Saturday, June 20, 2015

Death vanquished!

This past week has been dominated by my uncle's funeral with its preparations, travelling and the service itself.  His last instructions were clear -his funeral was 'to speak to people of God'.  And so it did!

The cremation took place beforehand with the family and a few church friends present.  All our grandchildren were present too.  Elliot (aged 9) asked respectfully: 'Is his body in there?' as the coffin was placed at the front.  Luca (aged 13) sat next to me on the front row and told me this was his first time at a funeral.  Milo (aged 3) directed us all in through the main doors at the beginning, holding his fingers to his lips with a loud 'Sssshhhh'!  Simply and trustingly with a powerful reading of Psalm 130 we committed John to his Lord.

When we moved to the church we found a congregation of around 60 had gathered to sing some of John's favourite hymns and to hear his chosen Scripture story of the compassionate father, as the preacher called it (rather than the prodigal son!) Again the children sat around us.  It is the tradition of that church to have an open microphone for people to pay tribute.  It was startling to hear a series of carefully crafted vignettes open up John's story to us in fresh ways.  The first spoke of his gifts of financial book keeping, and deep love of other books too. He mentioned how John's skills with New Testament Greek enabled him to be a Wycliffe Bible translator at one period in his life.  A couple of others spoke about his missionary service in Bangladesh and his bravery in the face of the savage civil war in 1971 when the British were told to leave, but he insisted on staying.  A representative of the missionary society told us that when the hospital heard of his death there was acclaim for 'Mr. Davies', still remembered for his courage and love for them.  Another spoke about his war service and code-breaking. Others remembered his participation in their house group, and yet others talked of the quality of his prayers.  Some of the immediate family spoke too with personal memories of how he had been brother, uncle, and great uncle.  We had put up some photographs tracing his life which also spurred memories.

The preaching ensured that the service certainly spoke to people of God so that John's wishes were upheld.  In his modesty he would not approved of the tributes but I think we got the balance right.  After all we were thanking God for John as well as for his promises to us.  And we entered the victory of death vanquished. Afterwards one of my sons said to me: 'I just wish we could have sat down and spent much longer with those people who knew things about him we didn't. ' Yes, a long life well-lived.  Thanks to all those kind readers who remembered us through these days.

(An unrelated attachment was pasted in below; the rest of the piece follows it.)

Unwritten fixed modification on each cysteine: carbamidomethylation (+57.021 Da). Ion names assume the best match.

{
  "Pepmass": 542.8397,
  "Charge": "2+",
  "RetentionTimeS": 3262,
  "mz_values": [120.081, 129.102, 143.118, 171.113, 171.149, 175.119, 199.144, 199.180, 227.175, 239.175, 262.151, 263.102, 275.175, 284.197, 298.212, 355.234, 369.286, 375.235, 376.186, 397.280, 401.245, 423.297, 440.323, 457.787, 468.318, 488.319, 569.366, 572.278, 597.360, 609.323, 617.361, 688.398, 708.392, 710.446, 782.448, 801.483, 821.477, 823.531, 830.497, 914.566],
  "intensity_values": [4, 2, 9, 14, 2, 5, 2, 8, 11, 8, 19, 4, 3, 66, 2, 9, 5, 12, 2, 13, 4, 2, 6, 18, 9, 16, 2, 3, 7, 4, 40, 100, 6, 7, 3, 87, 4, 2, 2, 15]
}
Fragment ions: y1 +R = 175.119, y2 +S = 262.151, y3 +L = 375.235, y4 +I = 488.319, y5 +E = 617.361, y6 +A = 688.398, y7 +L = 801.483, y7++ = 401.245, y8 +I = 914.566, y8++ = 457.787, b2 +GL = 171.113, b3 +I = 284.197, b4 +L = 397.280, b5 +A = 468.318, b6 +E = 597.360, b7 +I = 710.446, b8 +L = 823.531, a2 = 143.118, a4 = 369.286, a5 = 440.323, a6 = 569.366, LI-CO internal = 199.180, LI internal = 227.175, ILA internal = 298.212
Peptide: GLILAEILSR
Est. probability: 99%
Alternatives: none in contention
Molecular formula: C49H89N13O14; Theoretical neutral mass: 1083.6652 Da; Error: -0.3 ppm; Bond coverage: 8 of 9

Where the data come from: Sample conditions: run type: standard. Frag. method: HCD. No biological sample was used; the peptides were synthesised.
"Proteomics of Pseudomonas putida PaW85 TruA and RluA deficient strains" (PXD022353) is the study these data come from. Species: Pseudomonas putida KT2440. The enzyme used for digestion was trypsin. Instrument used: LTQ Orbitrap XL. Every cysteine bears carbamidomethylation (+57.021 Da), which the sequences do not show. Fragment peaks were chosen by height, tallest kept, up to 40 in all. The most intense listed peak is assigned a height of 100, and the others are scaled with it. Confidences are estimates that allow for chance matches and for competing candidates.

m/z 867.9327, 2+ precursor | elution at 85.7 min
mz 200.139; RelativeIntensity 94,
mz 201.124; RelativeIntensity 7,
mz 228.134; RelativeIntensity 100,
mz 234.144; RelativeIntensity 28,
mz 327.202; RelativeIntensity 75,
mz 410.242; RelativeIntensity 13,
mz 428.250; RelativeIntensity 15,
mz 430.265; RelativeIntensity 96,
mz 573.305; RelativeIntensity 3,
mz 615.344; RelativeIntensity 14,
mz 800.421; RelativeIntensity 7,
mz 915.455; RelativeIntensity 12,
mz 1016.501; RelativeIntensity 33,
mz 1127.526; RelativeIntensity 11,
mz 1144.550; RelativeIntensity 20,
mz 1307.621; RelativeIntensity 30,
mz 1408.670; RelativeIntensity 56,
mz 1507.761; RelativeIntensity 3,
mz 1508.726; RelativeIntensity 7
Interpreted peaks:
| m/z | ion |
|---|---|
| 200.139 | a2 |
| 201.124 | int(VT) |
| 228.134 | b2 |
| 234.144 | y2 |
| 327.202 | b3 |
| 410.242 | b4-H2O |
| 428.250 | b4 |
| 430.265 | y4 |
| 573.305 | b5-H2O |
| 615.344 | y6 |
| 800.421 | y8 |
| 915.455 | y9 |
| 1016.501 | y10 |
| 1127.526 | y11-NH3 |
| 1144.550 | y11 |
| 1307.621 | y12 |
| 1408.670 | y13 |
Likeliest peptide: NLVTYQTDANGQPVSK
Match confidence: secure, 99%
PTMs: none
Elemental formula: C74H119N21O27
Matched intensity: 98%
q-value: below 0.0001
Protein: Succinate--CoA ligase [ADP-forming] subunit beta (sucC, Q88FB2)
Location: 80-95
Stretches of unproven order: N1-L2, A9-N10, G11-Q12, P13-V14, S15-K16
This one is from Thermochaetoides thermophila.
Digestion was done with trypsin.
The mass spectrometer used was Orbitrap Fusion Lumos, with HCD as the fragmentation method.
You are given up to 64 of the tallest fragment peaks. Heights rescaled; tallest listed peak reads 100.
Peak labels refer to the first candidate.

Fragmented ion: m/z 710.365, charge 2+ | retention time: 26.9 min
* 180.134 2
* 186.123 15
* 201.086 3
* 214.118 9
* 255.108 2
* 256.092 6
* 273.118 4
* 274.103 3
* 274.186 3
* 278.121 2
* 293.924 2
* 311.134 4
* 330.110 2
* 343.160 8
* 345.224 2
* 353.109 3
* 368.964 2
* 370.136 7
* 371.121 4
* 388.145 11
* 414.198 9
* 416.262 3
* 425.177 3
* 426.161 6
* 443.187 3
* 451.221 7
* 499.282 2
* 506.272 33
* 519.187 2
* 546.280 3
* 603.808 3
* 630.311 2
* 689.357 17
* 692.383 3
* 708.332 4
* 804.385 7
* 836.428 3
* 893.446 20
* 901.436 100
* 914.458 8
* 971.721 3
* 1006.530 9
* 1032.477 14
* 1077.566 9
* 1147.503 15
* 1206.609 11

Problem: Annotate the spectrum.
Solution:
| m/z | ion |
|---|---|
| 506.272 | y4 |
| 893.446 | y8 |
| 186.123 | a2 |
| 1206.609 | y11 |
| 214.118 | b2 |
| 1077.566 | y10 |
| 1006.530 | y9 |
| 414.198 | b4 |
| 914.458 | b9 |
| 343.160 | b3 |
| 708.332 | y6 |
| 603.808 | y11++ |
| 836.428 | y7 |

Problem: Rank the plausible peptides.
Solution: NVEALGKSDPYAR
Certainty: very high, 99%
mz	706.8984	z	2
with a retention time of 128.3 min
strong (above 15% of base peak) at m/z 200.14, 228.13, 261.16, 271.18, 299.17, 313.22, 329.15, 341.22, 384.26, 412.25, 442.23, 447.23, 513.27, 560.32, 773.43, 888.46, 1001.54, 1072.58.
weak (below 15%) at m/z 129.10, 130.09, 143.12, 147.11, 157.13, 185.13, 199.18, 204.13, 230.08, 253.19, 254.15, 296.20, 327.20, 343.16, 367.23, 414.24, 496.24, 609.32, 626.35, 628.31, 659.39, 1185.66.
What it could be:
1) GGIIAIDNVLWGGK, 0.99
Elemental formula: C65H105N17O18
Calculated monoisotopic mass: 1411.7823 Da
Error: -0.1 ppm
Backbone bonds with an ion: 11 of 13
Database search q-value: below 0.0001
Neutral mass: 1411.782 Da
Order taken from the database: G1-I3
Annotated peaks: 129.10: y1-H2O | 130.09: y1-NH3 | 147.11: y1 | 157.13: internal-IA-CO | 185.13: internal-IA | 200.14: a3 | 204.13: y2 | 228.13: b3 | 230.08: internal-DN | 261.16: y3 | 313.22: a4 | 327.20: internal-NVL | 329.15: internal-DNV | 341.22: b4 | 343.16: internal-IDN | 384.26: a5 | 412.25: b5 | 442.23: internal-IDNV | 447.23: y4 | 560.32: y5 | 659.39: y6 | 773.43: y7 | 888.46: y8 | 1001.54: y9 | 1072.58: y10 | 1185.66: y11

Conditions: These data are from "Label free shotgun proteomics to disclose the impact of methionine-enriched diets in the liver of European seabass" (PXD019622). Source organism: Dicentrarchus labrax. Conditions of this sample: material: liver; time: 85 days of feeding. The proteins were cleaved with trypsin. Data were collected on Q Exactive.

Saturday, June 13, 2015

Death interrupts

It's an obvious fact.  Death interrupts.  My last blog rejoiced in a family holiday. On our journeys home I went to see my 91 year old uncle (with his hymnbook at the beside -see earlier posting) as did my son and grandson the following day.  We found him alert and (as always) incredibly tuned into our family details.  Though single, he really took such knowledgeable family interest in us all. We all remarked how well he seemed to be adjusting to his nursing home environment.

Early, on June 4th. he died during the night.  Suddenly, as his next-of-kin, we were thrust into bereavement with its web of practical issues, returning immediately to Bristol to start funeral and legal processes.  With his death Carol and I are now the oldest members of our tribe and as we sorted out his few possessions and looked through his funeral wishes Carol really didn't need to say: 'You realize the next time this happens in our family it will be us!'

So, these last few days have been tiring with emotions (that can surprise), travelling, emptying his room, appointments, signings, and mounting paperwork.  I had plans to work hard on a book and had set stiff targets after our holiday.  But death interrupts...and how!

Wonderfully, John had deep Christian faith.  He left instructions that his service was to show people God, and he chose old hymns with such positive choruses.  I stand amazed in the presence of Jesus the Nazarene....with the chorus:  How marvelous!  How wonderful! my Saviour's love to me!   And, When we walk with the Lord, in the light of his word....with the chorus: Trust and obey for there's no other way to be happy in Jesus, but to trust and obey.  When we share in his service next Thursday we shall rightly be positive too because of the resurrected Savior!